Visiting Artist: Ani Kasten



Ani Kasten Workshop

The Fine Arts Department is happy to invite Ani Kasten to Marymount University for a 3-day workshop from Wednesday April 6th to Friday April 8th.  We will kick off the events with a lecture “Affecting the Landscape” given by visiting artist, Ani Kasten, Wednesday April 6th at 7:30 pm in Reinsch Auditorium.  She will be discussing how local resources and terrain influence her ceramic vessels and sculptures, and how artists can reciprocate influence in their own local landscapes through community development.

The lecture will be followed with two days of studio sessions, where Kasten will discuss her philosophy through demonstrating her construction of ceramic vessels and sculptures with students.  These sessions are scheduled during all of the ceramic studio courses for Thursday and Friday, and we invite all Fine Art and Art Education majors, FA minors, registered ceramic students, and Faculty.  There will be an open-door policy, so please participate as much as you can, when you can.

See below for schedule of events and for more information about Ani



Wednesday April 6th

Lecture: “Affecting the Landscape”

Reinsch Auditorium, 7:30 pm


Thursday April 7th

9:30 am – 12:00 pm: Studio Session 1, Gailhac G204

12:00 pm – 12:30 pm: Lunch

12:30 pm – 3:00 pm: Studio Session 2, Gailhac G204


Friday April 8th

9:30 am – 12:00 pm: Studio Session 1, Gailhac G204

12:00 pm – 12:30 pm: Lunch

12:30 pm – 1:45 pm: Lecture, “The Business of Art”




 Supporting History

After college, in the spring of 2000, Kasten began an apprenticeship with British ceramist Rupert Spira, where she gained a solid foundation in the production of functional studio ceramics under Spira’s strict instruction. After a year in England, Kasten traveled to Kathmandu, Nepal in 2001, where she spent four years as head of a project for developing a stoneware ceramic production facility for artisan potters in the village of Thimi, Nepal. Her training in England and her experiences in Nepal were a formative influence on Kasten’s ceramic sculpture and vessels, which draw on minimalist British studio ceramics, as well as weathered, hand-made antiquities made by indigenous peoples throughout Asia. Kasten greatly benefitted from sharing techniques and materials with artisans from far-flung cultures, and this has given rise to a unique artistic vocabulary that informs her own ceramic work.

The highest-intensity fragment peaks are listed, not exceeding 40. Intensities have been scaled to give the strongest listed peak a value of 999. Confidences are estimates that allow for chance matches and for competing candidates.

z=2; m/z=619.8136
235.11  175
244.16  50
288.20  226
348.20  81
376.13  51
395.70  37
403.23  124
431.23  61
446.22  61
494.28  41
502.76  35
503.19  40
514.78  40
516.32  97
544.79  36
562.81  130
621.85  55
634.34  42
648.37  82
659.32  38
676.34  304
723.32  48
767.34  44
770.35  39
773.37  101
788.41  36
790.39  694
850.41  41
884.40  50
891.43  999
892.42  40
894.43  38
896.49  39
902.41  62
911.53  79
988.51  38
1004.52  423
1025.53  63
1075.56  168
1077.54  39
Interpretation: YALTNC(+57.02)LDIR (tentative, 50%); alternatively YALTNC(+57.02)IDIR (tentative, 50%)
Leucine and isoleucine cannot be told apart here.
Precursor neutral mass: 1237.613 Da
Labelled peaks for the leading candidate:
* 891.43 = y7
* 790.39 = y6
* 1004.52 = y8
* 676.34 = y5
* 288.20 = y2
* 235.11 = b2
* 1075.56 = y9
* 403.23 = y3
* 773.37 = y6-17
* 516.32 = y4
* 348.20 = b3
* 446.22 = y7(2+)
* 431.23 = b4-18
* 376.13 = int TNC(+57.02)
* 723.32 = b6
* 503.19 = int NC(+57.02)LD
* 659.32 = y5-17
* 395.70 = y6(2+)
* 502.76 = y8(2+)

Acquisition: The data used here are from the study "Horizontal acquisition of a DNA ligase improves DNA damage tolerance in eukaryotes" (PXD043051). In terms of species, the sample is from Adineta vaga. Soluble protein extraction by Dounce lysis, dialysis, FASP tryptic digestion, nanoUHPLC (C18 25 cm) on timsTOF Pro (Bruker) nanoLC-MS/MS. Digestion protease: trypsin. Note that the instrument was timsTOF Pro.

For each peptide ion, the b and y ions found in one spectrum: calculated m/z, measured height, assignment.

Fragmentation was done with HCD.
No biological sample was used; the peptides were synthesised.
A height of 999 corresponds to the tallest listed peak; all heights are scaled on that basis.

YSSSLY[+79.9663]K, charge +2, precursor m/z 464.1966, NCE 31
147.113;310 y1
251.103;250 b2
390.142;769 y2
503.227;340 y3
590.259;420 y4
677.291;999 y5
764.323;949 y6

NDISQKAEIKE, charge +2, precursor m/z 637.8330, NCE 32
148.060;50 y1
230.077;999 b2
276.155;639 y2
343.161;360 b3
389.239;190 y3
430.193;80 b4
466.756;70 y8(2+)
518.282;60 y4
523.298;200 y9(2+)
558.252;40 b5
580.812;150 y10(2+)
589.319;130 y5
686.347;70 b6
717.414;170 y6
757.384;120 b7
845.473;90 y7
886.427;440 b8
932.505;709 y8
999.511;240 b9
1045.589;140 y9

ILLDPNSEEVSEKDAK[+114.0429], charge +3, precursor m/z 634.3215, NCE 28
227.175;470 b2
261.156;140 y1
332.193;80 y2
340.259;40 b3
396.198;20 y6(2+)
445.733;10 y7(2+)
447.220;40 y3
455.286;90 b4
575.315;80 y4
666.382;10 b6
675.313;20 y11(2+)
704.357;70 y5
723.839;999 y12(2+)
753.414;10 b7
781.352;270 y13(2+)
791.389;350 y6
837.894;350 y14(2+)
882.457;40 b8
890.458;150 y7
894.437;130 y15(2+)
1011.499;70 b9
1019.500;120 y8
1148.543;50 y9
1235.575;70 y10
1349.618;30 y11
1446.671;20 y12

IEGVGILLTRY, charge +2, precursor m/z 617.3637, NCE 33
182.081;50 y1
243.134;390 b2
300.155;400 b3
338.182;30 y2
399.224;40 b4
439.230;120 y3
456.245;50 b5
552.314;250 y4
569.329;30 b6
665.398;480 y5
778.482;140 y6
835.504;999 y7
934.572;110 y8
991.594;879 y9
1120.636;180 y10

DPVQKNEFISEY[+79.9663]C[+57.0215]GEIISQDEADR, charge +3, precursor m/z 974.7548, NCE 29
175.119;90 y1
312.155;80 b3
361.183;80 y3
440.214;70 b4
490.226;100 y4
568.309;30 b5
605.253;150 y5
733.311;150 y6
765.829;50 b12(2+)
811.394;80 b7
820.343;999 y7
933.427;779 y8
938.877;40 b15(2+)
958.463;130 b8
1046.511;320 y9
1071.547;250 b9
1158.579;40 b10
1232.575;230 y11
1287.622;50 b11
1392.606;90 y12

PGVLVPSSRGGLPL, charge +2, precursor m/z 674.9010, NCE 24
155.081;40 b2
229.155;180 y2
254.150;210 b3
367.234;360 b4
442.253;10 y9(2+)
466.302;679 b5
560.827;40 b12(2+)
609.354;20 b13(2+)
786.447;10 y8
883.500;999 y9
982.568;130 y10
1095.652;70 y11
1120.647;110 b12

After leaving Nepal in 2005, Kasten established her first studio in the United States, in Oakland, California, where the fresh natural beauty of the California coastline in conjunction with extreme urban deterioration began to influence the aesthetic of her ceramics. At this time, Kasten’s focus shifted from functional studio ceramics to sculptural ceramics. Kasten left Oakland in 2007 and became an Artist in Residence at Red Dirt Studio in Mt. Rainier, MD, where she worked closely with ceramic artist Margaret Boozer. Here, she further developed her distinct combination of sculpture and vessel work, showing her ceramics nationally at galleries and fine craft shows. In 2009, Kasten set up her own studio nearby Red Dirt Studio, in the Gateway Arts District of Prince Georges County, Maryland. In 2012, she purchased a historic storefront building in the center Mount Rainier, MD, where she is one of the pioneer artists, along with Margaret Boozer, J.J. McCracken and others, helping to shape the thriving arts community of the Gateway Arts District, located on the Prince Georges County, Maryland border of Washington, D.C.. Kasten spent a year renovating the old shoe repair shop to house her studio as well as workspace for other artists, and set up her home in the apartment over the studio. She continues to exhibit her work nationally and internationally in galleries and fine craft exhibitions. She also creates custom work for designers and collectors on commission from her studio.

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